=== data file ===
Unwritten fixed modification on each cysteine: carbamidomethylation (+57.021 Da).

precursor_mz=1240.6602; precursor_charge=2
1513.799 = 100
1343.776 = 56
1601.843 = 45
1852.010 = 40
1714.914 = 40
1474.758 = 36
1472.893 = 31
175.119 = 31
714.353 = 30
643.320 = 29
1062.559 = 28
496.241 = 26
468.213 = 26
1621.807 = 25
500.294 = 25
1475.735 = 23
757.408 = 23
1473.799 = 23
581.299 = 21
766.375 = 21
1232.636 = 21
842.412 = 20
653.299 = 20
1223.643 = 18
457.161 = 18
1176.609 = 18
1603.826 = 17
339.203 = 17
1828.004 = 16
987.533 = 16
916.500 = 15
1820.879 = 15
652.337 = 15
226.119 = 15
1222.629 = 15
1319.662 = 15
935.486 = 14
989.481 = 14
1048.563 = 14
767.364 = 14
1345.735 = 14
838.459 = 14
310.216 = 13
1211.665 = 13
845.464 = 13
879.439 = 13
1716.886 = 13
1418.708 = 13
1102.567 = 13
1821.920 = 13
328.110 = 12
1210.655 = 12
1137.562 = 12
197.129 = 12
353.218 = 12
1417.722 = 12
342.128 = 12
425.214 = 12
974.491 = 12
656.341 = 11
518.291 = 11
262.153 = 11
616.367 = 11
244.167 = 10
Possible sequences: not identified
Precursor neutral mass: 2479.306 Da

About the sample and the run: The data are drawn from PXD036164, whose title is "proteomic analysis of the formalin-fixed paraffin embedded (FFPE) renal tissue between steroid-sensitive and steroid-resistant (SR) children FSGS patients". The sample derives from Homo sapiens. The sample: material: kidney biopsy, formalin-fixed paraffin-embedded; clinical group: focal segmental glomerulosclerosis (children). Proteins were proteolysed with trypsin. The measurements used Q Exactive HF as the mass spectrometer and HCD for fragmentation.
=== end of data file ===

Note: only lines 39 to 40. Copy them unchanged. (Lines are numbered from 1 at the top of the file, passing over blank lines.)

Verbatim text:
935.486 = 14
989.481 = 14